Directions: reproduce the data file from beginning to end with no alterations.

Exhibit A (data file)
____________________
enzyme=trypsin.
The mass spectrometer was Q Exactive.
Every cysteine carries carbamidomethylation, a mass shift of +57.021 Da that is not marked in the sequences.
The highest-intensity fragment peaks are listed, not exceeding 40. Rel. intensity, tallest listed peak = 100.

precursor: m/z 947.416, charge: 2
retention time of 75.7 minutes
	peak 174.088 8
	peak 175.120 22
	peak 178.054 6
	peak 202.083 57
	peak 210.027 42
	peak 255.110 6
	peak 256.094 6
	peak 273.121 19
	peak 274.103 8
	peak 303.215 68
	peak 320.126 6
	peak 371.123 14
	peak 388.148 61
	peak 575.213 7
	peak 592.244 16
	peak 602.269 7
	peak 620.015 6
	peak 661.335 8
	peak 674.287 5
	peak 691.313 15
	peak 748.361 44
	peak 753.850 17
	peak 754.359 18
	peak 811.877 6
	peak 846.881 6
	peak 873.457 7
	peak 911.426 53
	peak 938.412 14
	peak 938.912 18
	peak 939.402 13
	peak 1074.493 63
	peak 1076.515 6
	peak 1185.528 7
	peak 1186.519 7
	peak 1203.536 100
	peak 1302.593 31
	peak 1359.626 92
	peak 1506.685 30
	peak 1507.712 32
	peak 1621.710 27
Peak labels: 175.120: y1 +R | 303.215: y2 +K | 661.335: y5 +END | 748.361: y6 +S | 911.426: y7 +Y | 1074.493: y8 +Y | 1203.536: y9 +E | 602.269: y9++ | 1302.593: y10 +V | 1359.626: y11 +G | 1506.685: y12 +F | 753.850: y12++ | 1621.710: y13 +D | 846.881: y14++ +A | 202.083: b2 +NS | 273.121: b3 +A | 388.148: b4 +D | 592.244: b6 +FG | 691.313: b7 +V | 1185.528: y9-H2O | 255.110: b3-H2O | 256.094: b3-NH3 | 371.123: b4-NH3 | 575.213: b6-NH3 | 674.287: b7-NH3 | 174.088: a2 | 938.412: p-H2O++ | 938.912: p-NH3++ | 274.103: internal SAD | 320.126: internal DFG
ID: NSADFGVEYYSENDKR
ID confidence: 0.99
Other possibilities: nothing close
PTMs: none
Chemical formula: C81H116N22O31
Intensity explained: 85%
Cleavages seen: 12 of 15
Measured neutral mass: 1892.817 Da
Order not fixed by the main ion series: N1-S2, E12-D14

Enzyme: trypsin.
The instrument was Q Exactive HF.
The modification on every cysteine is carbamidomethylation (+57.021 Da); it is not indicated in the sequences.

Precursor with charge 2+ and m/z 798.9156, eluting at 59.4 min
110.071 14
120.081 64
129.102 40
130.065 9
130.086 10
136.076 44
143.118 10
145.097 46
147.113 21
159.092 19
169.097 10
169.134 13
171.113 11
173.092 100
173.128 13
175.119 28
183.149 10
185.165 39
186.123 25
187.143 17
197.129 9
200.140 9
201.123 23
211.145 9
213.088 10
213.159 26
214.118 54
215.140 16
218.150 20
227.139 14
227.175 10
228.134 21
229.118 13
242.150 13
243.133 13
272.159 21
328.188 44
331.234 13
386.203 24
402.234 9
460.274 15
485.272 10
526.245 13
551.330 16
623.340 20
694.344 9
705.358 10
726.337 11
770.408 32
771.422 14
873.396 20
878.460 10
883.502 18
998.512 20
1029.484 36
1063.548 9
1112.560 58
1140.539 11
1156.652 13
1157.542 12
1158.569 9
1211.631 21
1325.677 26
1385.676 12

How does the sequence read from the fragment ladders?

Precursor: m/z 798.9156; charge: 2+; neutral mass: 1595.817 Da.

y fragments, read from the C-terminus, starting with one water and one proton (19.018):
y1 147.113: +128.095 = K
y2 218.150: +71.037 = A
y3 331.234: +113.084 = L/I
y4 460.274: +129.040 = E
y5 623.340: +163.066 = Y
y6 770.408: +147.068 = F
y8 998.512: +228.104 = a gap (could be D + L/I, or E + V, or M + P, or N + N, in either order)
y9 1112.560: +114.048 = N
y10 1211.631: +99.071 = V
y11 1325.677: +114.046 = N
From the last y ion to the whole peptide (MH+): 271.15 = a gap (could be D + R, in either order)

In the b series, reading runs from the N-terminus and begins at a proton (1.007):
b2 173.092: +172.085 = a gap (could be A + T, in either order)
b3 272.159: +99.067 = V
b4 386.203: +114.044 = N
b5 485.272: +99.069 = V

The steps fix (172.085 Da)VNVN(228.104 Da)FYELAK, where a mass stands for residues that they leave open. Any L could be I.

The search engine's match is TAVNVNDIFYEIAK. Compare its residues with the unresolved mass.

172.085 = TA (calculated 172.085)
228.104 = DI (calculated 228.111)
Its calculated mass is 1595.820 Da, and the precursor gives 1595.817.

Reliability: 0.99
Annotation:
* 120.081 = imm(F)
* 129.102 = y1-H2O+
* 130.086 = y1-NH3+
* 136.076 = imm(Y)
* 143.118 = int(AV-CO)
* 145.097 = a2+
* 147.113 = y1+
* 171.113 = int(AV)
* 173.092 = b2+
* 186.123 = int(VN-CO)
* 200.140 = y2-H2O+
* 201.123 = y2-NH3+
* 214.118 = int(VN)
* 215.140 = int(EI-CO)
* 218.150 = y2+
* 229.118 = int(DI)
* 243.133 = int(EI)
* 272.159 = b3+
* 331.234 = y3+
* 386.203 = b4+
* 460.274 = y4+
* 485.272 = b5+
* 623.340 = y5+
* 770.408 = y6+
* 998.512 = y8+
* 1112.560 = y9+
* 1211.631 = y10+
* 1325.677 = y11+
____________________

enzyme=trypsin.
The mass spectrometer was Q Exactive.
Every cysteine carries carbamidomethylation, a mass shift of +57.021 Da that is not marked in the sequences.
The highest-intensity fragment peaks are listed, not exceeding 40. Rel. intensity, tallest listed peak = 100.

precursor: m/z 947.416, charge: 2
retention time of 75.7 minutes
	peak 174.088 8
	peak 175.120 22
	peak 178.054 6
	peak 202.083 57
	peak 210.027 42
	peak 255.110 6
	peak 256.094 6
	peak 273.121 19
	peak 274.103 8
	peak 303.215 68
	peak 320.126 6
	peak 371.123 14
	peak 388.148 61
	peak 575.213 7
	peak 592.244 16
	peak 602.269 7
	peak 620.015 6
	peak 661.335 8
	peak 674.287 5
	peak 691.313 15
	peak 748.361 44
	peak 753.850 17
	peak 754.359 18
	peak 811.877 6
	peak 846.881 6
	peak 873.457 7
	peak 911.426 53
	peak 938.412 14
	peak 938.912 18
	peak 939.402 13
	peak 1074.493 63
	peak 1076.515 6
	peak 1185.528 7
	peak 1186.519 7
	peak 1203.536 100
	peak 1302.593 31
	peak 1359.626 92
	peak 1506.685 30
	peak 1507.712 32
	peak 1621.710 27
Peak labels: 175.120: y1 +R | 303.215: y2 +K | 661.335: y5 +END | 748.361: y6 +S | 911.426: y7 +Y | 1074.493: y8 +Y | 1203.536: y9 +E | 602.269: y9++ | 1302.593: y10 +V | 1359.626: y11 +G | 1506.685: y12 +F | 753.850: y12++ | 1621.710: y13 +D | 846.881: y14++ +A | 202.083: b2 +NS | 273.121: b3 +A | 388.148: b4 +D | 592.244: b6 +FG | 691.313: b7 +V | 1185.528: y9-H2O | 255.110: b3-H2O | 256.094: b3-NH3 | 371.123: b4-NH3 | 575.213: b6-NH3 | 674.287: b7-NH3 | 174.088: a2 | 938.412: p-H2O++ | 938.912: p-NH3++ | 274.103: internal SAD | 320.126: internal DFG
ID: NSADFGVEYYSENDKR
ID confidence: 0.99
Other possibilities: nothing close
PTMs: none
Chemical formula: C81H116N22O31
Intensity explained: 85%
Cleavages seen: 12 of 15
Measured neutral mass: 1892.817 Da
Order not fixed by the main ion series: N1-S2, E12-D14

Enzyme: trypsin.
The instrument was Q Exactive HF.
The modification on every cysteine is carbamidomethylation (+57.021 Da); it is not indicated in the sequences.

Precursor with charge 2+ and m/z 798.9156, eluting at 59.4 min
110.071 14
120.081 64
129.102 40
130.065 9
130.086 10
136.076 44
143.118 10
145.097 46
147.113 21
159.092 19
169.097 10
169.134 13
171.113 11
173.092 100
173.128 13
175.119 28
183.149 10
185.165 39
186.123 25
187.143 17
197.129 9
200.140 9
201.123 23
211.145 9
213.088 10
213.159 26
214.118 54
215.140 16
218.150 20
227.139 14
227.175 10
228.134 21
229.118 13
242.150 13
243.133 13
272.159 21
328.188 44
331.234 13
386.203 24
402.234 9
460.274 15
485.272 10
526.245 13
551.330 16
623.340 20
694.344 9
705.358 10
726.337 11
770.408 32
771.422 14
873.396 20
878.460 10
883.502 18
998.512 20
1029.484 36
1063.548 9
1112.560 58
1140.539 11
1156.652 13
1157.542 12
1158.569 9
1211.631 21
1325.677 26
1385.676 12

How does the sequence read from the fragment ladders?

Precursor: m/z 798.9156; charge: 2+; neutral mass: 1595.817 Da.

y fragments, read from the C-terminus, starting with one water and one proton (19.018):
y1 147.113: +128.095 = K
y2 218.150: +71.037 = A
y3 331.234: +113.084 = L/I
y4 460.274: +129.040 = E
y5 623.340: +163.066 = Y
y6 770.408: +147.068 = F
y8 998.512: +228.104 = a gap (could be D + L/I, or E + V, or M + P, or N + N, in either order)
y9 1112.560: +114.048 = N
y10 1211.631: +99.071 = V
y11 1325.677: +114.046 = N
From the last y ion to the whole peptide (MH+): 271.15 = a gap (could be D + R, in either order)

In the b series, reading runs from the N-terminus and begins at a proton (1.007):
b2 173.092: +172.085 = a gap (could be A + T, in either order)
b3 272.159: +99.067 = V
b4 386.203: +114.044 = N
b5 485.272: +99.069 = V

The steps fix (172.085 Da)VNVN(228.104 Da)FYELAK, where a mass stands for residues that they leave open. Any L could be I.

The search engine's match is TAVNVNDIFYEIAK. Compare its residues with the unresolved mass.

172.085 = TA (calculated 172.085)
228.104 = DI (calculated 228.111)
Its calculated mass is 1595.820 Da, and the precursor gives 1595.817.

Reliability: 0.99
Annotation:
* 120.081 = imm(F)
* 129.102 = y1-H2O+
* 130.086 = y1-NH3+
* 136.076 = imm(Y)
* 143.118 = int(AV-CO)
* 145.097 = a2+
* 147.113 = y1+
* 171.113 = int(AV)
* 173.092 = b2+
* 186.123 = int(VN-CO)
* 200.140 = y2-H2O+
* 201.123 = y2-NH3+
* 214.118 = int(VN)
* 215.140 = int(EI-CO)
* 218.150 = y2+
* 229.118 = int(DI)
* 243.133 = int(EI)
* 272.159 = b3+
* 331.234 = y3+
* 386.203 = b4+
* 460.274 = y4+
* 485.272 = b5+
* 623.340 = y5+
* 770.408 = y6+
* 998.512 = y8+
* 1112.560 = y9+
* 1211.631 = y10+
* 1325.677 = y11+